A World of Art, Artisans and Makers
Hudson has been a cultural hub since the early 1800s, with two of the most prominent members of the famed Hudson River School— Thomas Cole and Frederic Church— residing within a few miles of town, along with Sanford Gifford, who was born and buried in Hudson. Church’s home, Olana, now a New York State Historic site, attracts thousands of visitors from around the world each year.
In recent years, creatives of all stripes have migrated to Hudson, whether for more affordable workspace, a better lifestyle, and in most cases both. Hudson’s established art scene, high quality shopping, surrounding landscape and train access have brought a tidal wave of gallerists, artists, artisans and tastemakers to town. Today, the city boasts dozens of art galleries along with music venues, performance spaces, and shops offering makers’ wares and carefully curated design collections. Together with the city’s antiques dealers, this makes Hudson an art lover’s and browser’s paradise.
A Foodie Mecca
Long called the breadbasket of New York City, the Hudson River Valley has a rich agrarian history and reputation for innovative farming. This has made the city, with its restaurants and food shops, a leader in the farm-to-table movement, fueled by a bounty of produce and products from local farms, including many organic, heirloom and biodynamic growers.
Given this wealth of choice ingredients, it’s not surprising that the city has attracted both star and up-and-coming chefs to open establishments in town. For chefs, being in Hudson allows them to serve fresher food (by six to 12 hours or more) than most restaurants in New York. The result has been an explosion of restaurants that is the delight of locals and weekenders alike.
Find Your Way to Hudson
Hudson, New York, is located on the east side of the Hudson River in Columbia County, 120 miles north of New York City, 45 miles south of Albany and 160 miles west of Boston. The city is surrounded by the town of Greenport to the north, east and south, and by the Hudson River to the west.
Driving from New York City and points south
If going on the Taconic Parkway , take the Ancram/Hudson exit to Route 82. Take Rte. 82 north/west to Rte. 9 (2nd traffic light). Follow Rte. 9 North into the City of Hudson. At the first light in Hudson, take a left on Warren Street; or,
If going on the New York State Thruway, take exit 21 to Rte. 23. Cross the Rip Van Winkle Bridge. Take left on Rte. 9G. Follow 3 miles into the City of Hudson. Take right on Warren St.
Driving from Albany and points north
Follow Rte. 9 South through Kinderhook to Hudson, about 25 miles. Follow Rte. 9 into the City of Hudson. Take a right onto Warren Street, or
Take the New York State Thruway, Exit 21, to Rte. 23. Cross the Rip Van Winkle Bridge. Take left on Rte. 9G. Follow 3 miles into the City of Hudson. Take a right onto Warren Street.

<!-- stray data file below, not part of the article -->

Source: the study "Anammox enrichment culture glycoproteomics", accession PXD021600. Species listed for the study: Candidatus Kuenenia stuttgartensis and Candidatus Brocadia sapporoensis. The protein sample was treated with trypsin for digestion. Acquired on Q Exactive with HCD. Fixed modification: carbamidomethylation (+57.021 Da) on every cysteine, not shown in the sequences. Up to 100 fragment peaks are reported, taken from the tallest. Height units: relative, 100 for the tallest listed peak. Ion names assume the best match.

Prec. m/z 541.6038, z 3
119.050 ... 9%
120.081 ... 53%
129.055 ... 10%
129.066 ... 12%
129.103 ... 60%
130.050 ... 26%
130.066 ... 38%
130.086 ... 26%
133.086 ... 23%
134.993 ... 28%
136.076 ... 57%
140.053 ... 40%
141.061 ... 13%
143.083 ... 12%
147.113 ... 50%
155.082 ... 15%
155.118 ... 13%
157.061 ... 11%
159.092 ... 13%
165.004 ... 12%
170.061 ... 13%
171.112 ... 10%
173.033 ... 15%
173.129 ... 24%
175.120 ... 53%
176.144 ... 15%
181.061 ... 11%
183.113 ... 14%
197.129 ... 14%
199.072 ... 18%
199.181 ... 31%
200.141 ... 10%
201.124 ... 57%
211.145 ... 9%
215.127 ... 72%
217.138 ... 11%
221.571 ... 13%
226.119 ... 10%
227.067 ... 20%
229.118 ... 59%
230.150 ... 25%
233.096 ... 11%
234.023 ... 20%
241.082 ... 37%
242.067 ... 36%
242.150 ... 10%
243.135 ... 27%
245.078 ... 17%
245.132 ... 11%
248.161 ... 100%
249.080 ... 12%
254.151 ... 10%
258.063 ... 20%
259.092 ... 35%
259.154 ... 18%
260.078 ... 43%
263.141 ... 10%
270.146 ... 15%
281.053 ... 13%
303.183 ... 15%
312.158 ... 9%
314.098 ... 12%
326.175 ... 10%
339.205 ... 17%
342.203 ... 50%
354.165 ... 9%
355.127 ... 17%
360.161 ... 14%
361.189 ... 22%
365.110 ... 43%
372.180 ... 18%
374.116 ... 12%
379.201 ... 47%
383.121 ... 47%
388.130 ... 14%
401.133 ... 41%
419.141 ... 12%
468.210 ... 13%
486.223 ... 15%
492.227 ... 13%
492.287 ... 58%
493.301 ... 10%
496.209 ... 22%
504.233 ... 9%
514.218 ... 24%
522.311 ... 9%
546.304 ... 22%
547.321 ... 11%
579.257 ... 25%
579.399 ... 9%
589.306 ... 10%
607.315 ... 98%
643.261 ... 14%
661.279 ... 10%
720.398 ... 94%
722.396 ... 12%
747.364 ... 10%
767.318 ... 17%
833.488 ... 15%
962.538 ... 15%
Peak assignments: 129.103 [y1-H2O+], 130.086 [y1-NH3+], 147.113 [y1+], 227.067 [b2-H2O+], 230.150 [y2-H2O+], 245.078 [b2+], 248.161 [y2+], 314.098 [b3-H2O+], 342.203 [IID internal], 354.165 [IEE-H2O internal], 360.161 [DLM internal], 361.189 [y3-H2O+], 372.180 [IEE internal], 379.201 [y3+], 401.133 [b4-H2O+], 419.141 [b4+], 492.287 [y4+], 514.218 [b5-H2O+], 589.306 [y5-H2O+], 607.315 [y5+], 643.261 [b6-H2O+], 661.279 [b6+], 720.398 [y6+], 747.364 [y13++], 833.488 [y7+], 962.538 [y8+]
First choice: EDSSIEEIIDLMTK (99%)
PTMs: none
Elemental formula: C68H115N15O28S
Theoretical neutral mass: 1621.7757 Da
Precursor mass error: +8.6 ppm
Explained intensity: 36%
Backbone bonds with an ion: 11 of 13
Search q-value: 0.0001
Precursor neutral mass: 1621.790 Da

Driving from Massachusetts and points east
Take the Massachusetts Turnpike (Interstate 90) onto the Berkshire Spur of the New York State Thruway (also Interstate 90). Continue west to the exit for the Taconic State Parkway. Take the Taconic State Parkway south to Columbia County Exit at Rte. 82 Ancram/Hudson. Take left from exit (Rte. 82) to 2nd traffic light to Rte. 9. Follow Rte. 9 North into the City of Hudson. At the first light in Hudson; or,
Take the Taconic State Parkway south to the Columbia County exit for Route 217, Philmont. Drive through Philmont on Route 217 to Claverack and Route 23. On the western side of Claverack follow signs for Route 23B into the City of Hudson. At the first light in Hudson, take a left on Warren Street.
On Saturdays and Sundays, parking in Hudson’s municipal lots is free, with the exception of the lot across from the Amtrak station. On-street, metered parking is enforced Monday through Saturday 9am-5pm, except for federal holidays. The cost of parking is $.25/hour. Most meters will take only quarters.
If you plan to stay overnight, please keep in mind the city enforces an alternate side of the street parking rule. From midnight to 8am, cars must be moved to the odd side of the street when the morning’s date is an odd number. Conversely, if the next day is an even-numbered date, cars should be parked on the even side of the street by midnight. Confused? Ask a local for help.
Other transportation options
Amtrak’s Northeast Regional trains provide service to and from Hudson daily. Travel time from Penn Station, New York City is two hours; from Boston, three hours; and from Albany, 25 minutes. The handsome Hudson Amtrak station is located on South Front Street.
Pronto Taxi, 518-822-9500
Hudson City Taxi, 518-822-8880
Columbia Transport, 518-822-1010
Howards Taxi, 518-828-7673
Warren Taxi, 518-828-4040
Riverview Taxi, 518-828-3355
Enterprise Rent-A-Car is located at near Hudson. Reservations can be made in advance online at www.enterprise.com. Or by calling the local office at(518) 828-5492. Ask about arrangements for pick-up and drop-off.